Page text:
Effective snacking during finals week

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It is that time of the year. Finals are quickly making their way here, and students do not want to be unprepared for them. One way to be prepared is to have the best snacks prepared for finals week fueling.

Tandalayo Kidd, associate professor in human nutrition, said there are different snacks students may find beneficial during finals week.

“If you like crunchy foods, (you’ll probably enjoy) getting baby carrots, freezing some grapes, even getting fresh
veggies such as broccoli, cauliflower, green, orange, and yellow bell peppers,
sliced cucumbers, grape tomatoes,” Kidd said. “Those are food items that are easily
transportable. You can put them in a bowl,
and you can just kind of dish out whatever amount you want to eat.”

The U.S. Department of Agriculture recommends people ages 19-30 years old to eat a minimum of 2 cups of fruits and 2 1/2 cups of vegetables. Fruits and vegetables have many benefits, especially during high stress times like finals week. According to Live Strong, fruits and vegetables contain between 74-96 percent water, which helps students and others stay hydrated.

“You
can also make you some trail mix, made of nuts, of course, if you are not
allergic to nuts, (and) dried fruits,” Kidd said. “If you want some chocolate, dark chocolate is
better than milk chocolate because of the phytochemicals in dark chocolate. You
can use some whole grain cereals to put in there like rolled oats or Cheerios, or even use in like wheat Chex. If you are going to use some grain
products, you should use whole grain.”

Phytochemicals and whole grains are the key words to proper snack nutrition, Kidd said. According to the American Cancer Society, “phytochemicals” mainly describes compounds naturally occurring in plants that may affect human health. Dark chocolate contains a subgroup of phytochemicals known as flavonoids that act as antioxidants in the human body.

The American Association of Cereal Chemists defines whole grains as “consisting of the intact, ground, cracked, or flaked caryopsis (fruit or kernel) of the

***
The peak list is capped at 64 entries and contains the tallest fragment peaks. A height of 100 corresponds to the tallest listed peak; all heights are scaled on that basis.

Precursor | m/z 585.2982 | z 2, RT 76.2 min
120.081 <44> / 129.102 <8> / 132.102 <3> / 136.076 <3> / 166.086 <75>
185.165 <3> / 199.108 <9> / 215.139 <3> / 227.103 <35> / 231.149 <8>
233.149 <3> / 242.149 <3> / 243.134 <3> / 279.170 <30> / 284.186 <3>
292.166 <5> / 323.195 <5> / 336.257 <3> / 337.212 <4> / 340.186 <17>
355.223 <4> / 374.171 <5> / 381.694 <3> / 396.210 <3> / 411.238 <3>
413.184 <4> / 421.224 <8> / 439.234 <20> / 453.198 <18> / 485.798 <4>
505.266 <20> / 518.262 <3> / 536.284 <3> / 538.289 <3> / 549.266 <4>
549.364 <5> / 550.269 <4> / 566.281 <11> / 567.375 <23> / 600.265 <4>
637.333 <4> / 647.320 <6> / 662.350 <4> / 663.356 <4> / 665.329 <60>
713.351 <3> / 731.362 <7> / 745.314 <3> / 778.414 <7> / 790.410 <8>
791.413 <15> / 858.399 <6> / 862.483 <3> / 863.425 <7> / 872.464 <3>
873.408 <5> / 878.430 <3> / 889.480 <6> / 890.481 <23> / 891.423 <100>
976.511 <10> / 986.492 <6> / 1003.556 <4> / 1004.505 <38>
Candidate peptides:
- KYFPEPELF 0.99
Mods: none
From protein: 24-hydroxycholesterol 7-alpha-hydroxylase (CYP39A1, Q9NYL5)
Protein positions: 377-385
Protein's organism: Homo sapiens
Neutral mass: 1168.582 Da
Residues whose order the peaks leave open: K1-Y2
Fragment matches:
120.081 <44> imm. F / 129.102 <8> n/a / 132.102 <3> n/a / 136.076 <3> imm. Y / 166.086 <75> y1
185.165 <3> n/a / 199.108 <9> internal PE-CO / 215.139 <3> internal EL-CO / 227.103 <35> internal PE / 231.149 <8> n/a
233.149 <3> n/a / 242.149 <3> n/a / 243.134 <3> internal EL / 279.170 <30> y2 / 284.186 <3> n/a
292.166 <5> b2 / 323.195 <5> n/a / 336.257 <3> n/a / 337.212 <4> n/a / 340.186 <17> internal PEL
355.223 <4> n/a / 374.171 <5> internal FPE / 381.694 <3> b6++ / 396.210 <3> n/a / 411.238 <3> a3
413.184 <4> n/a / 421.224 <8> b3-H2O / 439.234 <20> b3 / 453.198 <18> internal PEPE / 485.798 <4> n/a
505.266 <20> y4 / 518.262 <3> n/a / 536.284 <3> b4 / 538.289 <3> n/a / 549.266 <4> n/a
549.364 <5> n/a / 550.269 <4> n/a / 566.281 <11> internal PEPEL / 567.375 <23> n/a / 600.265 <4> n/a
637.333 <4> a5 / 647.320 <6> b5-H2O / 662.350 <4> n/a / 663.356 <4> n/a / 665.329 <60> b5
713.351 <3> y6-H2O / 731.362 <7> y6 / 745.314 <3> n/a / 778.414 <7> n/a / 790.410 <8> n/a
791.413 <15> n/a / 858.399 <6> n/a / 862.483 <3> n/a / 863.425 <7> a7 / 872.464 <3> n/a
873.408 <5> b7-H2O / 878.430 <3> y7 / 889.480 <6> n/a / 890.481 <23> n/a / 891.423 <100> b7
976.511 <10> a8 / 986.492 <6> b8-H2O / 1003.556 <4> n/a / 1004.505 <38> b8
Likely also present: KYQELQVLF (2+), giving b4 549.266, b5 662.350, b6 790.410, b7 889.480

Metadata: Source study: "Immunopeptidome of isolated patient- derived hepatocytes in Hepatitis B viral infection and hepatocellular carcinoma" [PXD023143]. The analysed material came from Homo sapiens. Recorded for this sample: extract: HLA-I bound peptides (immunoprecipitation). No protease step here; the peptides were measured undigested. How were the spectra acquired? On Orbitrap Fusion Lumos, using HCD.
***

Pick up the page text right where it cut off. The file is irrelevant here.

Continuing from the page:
grain whose principal components, the starchy endosperm, germ, and bran,
are present in the same relative proportions as they exist in the
intact grain.”

Some
people like granola bars,” Kidd said. “We cannot get away from that. That’s fine, but
just kind of read the ingredient list. Sugar should not be the first
ingredient listed.

Bars or other foods that have added sugars, sugars that are not naturally occurring in foods, are a concern nowadays because they can cause a sugar crash or sudden fatigue. Kidd said they can also push people into mindless eating.

“You
feel sluggish sometimes, and when that happens, you feel the desire to eat a few
more cookies, because you are trying to maintain the alertness,” Kidd said.

Kidd said that though she recommends whole grain and protein bars, she is aware that students will indulge on energy drinks as an alternative to snacking.

“People drinking energy drinks need to be careful because (…) they probably have some stimulating things like
caffeine,” Kidd said. “Also, they are sugar sweetened. Those are calories you really don’t need, because you are not burning them.”

Oscar Ramos is a graduate student in grain science. Please send all comments to edge@kstatecollegian.com.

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